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Media Access (ACTION-197)

From: Jonathan Mayer <jmayer@stanford.edu>
Date: Wed, 9 May 2012 15:59:57 -0700
To: public-tracking@w3.org
Message-ID: <8C52FFBAA15F44788C1CFF02871A2A5A@gmail.com>
I was tasked on today's call with thinking through alternative media access policies.  Here's a rough outline of design points:
Are media allowed to listen to calls and meetings?
If yes, may they reference their first-hand experience in their reporting?  (If not, they'll have to cite our oh-so-reliable minutes and second-hand descriptions.)
If yes, what degree of first-hand reporting will be permissible?
Quotation
Direct quotes (e.g. "I want a lunch break")
Paraphrasing (e.g. noted that he wanted a lunch break)
Collective sentiment (e.g. several wanted to break for lunch)

Attribution
Identification (e.g. Jonathan Mayer from Stanford said)
Background (e.g. a researcher said)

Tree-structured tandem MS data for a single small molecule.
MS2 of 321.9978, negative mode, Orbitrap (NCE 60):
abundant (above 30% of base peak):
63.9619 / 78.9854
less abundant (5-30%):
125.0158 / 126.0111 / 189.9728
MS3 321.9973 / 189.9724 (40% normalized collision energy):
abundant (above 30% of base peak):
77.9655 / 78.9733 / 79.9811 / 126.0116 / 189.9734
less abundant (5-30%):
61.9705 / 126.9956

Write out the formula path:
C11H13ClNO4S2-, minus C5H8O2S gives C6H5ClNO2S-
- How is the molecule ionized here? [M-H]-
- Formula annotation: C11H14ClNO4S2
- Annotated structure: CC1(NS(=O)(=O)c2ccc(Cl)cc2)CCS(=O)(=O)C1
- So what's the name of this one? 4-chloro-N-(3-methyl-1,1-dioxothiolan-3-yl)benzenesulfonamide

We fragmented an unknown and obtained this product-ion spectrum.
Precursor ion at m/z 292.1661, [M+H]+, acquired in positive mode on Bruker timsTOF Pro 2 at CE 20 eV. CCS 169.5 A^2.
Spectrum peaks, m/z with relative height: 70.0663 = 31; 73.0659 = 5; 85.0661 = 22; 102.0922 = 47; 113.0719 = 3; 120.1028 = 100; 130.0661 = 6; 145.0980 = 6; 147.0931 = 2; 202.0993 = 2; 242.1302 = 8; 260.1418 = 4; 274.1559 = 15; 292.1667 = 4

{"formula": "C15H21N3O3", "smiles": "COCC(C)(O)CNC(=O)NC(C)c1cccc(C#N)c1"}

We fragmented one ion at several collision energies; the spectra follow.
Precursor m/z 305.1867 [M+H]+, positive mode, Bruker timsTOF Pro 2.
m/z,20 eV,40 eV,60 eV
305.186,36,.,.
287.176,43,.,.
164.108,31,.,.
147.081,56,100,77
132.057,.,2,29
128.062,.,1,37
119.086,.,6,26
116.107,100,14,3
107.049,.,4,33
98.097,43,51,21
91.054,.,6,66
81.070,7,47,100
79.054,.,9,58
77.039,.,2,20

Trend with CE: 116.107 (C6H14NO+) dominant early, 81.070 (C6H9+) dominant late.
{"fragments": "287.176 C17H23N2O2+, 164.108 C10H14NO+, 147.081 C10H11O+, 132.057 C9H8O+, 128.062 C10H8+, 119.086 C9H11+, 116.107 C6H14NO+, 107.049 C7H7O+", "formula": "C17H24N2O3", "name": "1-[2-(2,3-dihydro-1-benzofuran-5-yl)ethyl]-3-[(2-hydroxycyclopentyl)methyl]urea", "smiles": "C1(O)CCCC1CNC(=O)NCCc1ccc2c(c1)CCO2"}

None (e.g. a participant in the working group said)

Impressions (e.g. he looked hungry)
Procedure (e.g. there was a vote to break for lunch)
Conduct (e.g. he left to get lunch)

Will we provide media briefings?


In selecting which policy we adopt, we have to weigh the concerns of certain industry participants—erroneously negative publicity, corporate media policy, and the attendant chilling effects of both—against the importance of transparency in this process.  Given the broad spectrum of design points, there seems to me a lot of scope for compromise.

Jonathan
Received on Thursday, 10 May 2012 03:16:22 UTC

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